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State will replace Key Biscayne sand after storm

A Nov. 15, 2023, weather system that packed 60 mph caused beach erosion in Key Biscayne, the Village says.
Courtesy of Key Biscayne
A Nov. 15, 2023, weather system that packed 60 mph caused beach erosion in Key Biscayne, the Village says.

Florida state officials agreed to replace thousands of yards of sand on Key Biscayne after a storm washed part of the beach out to sea earlier this month.

Village Manager Steve Williamson wrote Council members Nov. 17 that the Department of Environmental Protection will pay for up to 25,000 cubic yards of sand – up from 17,000 that was planned during a beach renourishment project next year “We are working out the costs now,” he told Council.

Williamson said the Village will be able to use $1.3 million the agency budgeted for beach renourishment on the island, plus $450,000 in direct appropriations from the Legislature.

In the meantime, Williamson said Key Biscayne will need to use $200,000 from either leftover funds from last fiscal year or the reserve fund. FDEP said any money used for beach renourishment from Village coffers will be reimbursed.

“We just need to front the money now in order to get the great amount of sand and the beach we need to protect our property and provide our residents the recreation space they want,” Williamson wrote in the email.

Surveys of Key Biscayne beaches were scheduled for last week to determine how much additional sand is needed, Williamson said.

The storm that brewed over South Florida for much of last week really ramped up Wednesday night and Thursday with radar showing intense circulation around Key Largo. Wind gusts of nearly 60 mph and as much as seven inches of rain fell on the island.

“I think it was worse than what they anticipated it would be. The degradation of the beach is real,” said Council Member Oscar Sardiñas. “The Village jumped at the opportunity to go back to the state and request more help.”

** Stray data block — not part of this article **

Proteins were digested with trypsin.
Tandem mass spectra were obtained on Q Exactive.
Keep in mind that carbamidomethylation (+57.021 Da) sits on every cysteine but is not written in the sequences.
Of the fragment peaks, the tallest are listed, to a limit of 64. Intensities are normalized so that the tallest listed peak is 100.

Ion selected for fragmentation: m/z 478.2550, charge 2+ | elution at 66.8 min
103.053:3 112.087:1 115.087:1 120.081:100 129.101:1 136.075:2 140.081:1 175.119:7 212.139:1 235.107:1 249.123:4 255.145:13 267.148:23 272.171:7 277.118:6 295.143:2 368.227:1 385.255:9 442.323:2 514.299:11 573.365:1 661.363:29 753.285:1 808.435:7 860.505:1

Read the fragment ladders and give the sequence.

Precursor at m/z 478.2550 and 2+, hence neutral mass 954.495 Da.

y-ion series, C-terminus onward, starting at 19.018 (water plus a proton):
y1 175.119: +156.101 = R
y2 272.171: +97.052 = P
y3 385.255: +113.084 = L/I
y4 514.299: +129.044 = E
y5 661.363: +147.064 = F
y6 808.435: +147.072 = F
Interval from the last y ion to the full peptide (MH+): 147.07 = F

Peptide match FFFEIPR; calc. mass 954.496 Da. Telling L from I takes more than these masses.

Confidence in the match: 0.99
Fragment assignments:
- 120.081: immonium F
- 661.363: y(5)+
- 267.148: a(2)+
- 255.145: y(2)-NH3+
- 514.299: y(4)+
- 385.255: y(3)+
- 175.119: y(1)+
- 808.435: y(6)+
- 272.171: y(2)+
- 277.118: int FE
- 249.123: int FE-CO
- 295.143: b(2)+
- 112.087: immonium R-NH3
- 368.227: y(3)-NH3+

Key Biscayne Chief Resilience Officer Roland Samimy said “toes” of sea dunes were damaged with a lot of the beach erosion seen from Ocean Club to Grand Bay Residences.

As for the storm itself, it was an anomaly as the hurricane season winds to a close Nov. 30. It was basically a winter storm.“It’s not considered a tropical system because of the way it formed,” said Luke Culver, a meteorologist with the National Weather Service.

He added the storm was more like a nor’easter, which is more common in the northeastern United States.

The stakes are high when it comes to the 1.25 miles of beaches on Key Biscayne. Government Cut acts like a barrier, blocking the natural flow of new sand to the island, while storms come and whittle the beach away.

A 2021 project aimed to undo the damage of natural erosion — compounded by Hurricane Irma four years ago — by bringing in 31,000 cubic yards of sand, nearly one third of which was paid for by the Village. It followed renourishment projects of various amounts in 2017, 2012, 2008, 2007, 2002 and an U.S. Army Corps of Engineers effort in 1987.

The Associated Press contributed to this article.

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